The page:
9. A Programme for a Partnership Government, May 2016, p. 20 (http://www.merrionstreet.ie/merrionstreet/en/imagelibrary/programme_for_partnership_government.pdf).
10. Houses of the Oireachtas, Report of the Committee on Housing and Homelessness, 17 June 2016, p. 138 (http://www.oireachtas.ie/parliament/media/committees/32housingandhomelessness/Final-Report-.pdf).
11. Rebuilding Ireland: Action Plan for Housing and Homelessness, Dublin, July 2016 (http://rebuildingireland.ie/Rebuilding%20Ireland_Action%20Plan.pdf).
12. UN Economic and Social Council Rights, Twenty-eighth session, 29 April–17 May 2002, Concluding Observations: Ireland, E/C.12/1/Add.77, 5 June 2002.
13. International Covenant on Economic, Social and Cultural Rights, Third Report by Ireland, par. 491.
14. Ibid., par. 492.
15. An elaboration of the State’s position on incorporating international treaties into domestic law is provided in International Covenant on Civil and Political Rights: Second Report by Ireland, Dublin: Department of Foreign Affairs, 1998, pars. 13–17.
16. UN Economic and Social Council, Committee on Economic, Social and Cultural Rights, Twenty-eighth Session, Summary Record of the 6th Meeting, Wednesday, 1 May 2002, Second Periodic Report of Ireland, E/C.12/2002/SR.6, 14 May 2002, p. 29 (http://tbinternet.ohchr.org/_layouts/treatybodyexternal/Download.aspx?symbolno=E%2fC.12%2f2002%2fSR.6&Lang=en).
18. Council of Europe, European Social Charter, Collected texts, 7th edition, updated to 1st January 2015 (https://rm.coe.int/CoERMPublicCommonSearchServices/DisplayDCTMContent?documentId=090000168048b059).
19. European Committee of Social Rights, Council of Europe, Report on the meeting with the Irish Government on provisions of the Revised Charter not accepted by Ireland, Dublin, 4 October 2005, Strasbourg: Council of Europe, 2005, p. 17 (https://rm.coe.int/CoERMPublicCommonSearchServices/DisplayDCTMContent?documentId=090000168048bb60).
20. Jerome Connolly, Unfinished Business: The Case for Housing, Health and Other Social Rights in the Irish Constitution, Dublin, 2014, p. 336.
21. Report of the Constitution Review Group, p. 236.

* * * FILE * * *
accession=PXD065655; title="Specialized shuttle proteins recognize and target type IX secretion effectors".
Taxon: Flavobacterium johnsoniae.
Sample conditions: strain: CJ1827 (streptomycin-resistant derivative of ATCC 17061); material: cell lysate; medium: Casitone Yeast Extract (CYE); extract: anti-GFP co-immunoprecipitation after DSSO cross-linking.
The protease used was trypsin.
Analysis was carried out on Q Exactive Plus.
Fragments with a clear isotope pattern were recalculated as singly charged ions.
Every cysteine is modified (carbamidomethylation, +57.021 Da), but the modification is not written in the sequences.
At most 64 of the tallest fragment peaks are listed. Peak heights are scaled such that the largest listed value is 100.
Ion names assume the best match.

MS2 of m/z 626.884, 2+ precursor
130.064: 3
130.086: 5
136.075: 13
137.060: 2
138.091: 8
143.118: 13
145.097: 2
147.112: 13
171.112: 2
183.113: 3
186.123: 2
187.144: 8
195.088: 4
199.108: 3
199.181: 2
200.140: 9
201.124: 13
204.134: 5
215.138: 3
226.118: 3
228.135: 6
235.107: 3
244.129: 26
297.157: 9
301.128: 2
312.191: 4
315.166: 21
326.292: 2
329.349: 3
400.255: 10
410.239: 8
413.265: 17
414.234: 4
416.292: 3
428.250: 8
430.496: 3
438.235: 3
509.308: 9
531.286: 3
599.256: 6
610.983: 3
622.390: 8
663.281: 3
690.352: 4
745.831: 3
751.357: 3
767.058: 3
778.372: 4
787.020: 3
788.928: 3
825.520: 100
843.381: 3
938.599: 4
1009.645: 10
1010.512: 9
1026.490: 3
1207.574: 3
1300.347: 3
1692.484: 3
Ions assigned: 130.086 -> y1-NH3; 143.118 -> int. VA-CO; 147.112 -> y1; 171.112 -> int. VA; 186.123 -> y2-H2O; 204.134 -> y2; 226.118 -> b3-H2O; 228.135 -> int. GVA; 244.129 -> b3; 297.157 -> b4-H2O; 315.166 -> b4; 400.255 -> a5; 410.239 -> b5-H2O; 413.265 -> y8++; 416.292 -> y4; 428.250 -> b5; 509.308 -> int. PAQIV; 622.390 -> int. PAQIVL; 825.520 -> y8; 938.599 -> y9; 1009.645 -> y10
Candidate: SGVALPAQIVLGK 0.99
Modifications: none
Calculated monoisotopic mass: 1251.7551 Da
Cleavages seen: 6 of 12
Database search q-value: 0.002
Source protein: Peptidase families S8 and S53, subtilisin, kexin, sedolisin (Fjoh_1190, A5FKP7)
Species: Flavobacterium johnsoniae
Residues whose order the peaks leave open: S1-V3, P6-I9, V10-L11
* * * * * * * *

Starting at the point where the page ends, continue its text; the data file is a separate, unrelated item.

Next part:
22. How a justiciable right to housing could be feasibly adjudicated by Irish courts, while respecting the constitutional separation of powers and the undoubted reality of balancing limited fiscal and other resources with the many open-ended demands facing every government, is addressed at much greater length in Jerome Connolly, , op. cit, p. xviii; p. 399.
24. ‘Leaders’ Questions’, Dáil Éireann Debate, Vol. 959, No. 1, Wednesday, 20 September 2017.
25. ‘Thirty-fifth Amendment of the Constitution (Right to Housing) Bill 2017: Second Stage [Private Members]’, Dáil Éireann Debate, Vol. 959, No. 1, Wednesday, 20 September 2017.
26. ‘Thirty-fifth Amendment of the Constitution (Right to Housing) Bill 2017: Second Stage (Resumed) [Private Members]’, Dáil Éireann Debate, Vol. 959, No. 2, Thursday, 21 September 2017.
27. Irish Catholic Bishops’ Conference, ‘Statement by the Irish Catholic Bishops’ Conference to mark International Human Rights Day on 10 December 2015: Bishops express concern that the fundamental human right to housing is not being adequately protected’, p. 1 (http://www.catholicbishops.ie/2015/12/09/statement-by-the-irish-catholic-bishops-conference-to-mark-international-human-rights-day-on-10-december-2015/).
Jerome Connolly is former Executive Secretary of the Irish Commission for Justice and Peace and author of Unfinished Business: The Case for Housing, Health and Other Social Rights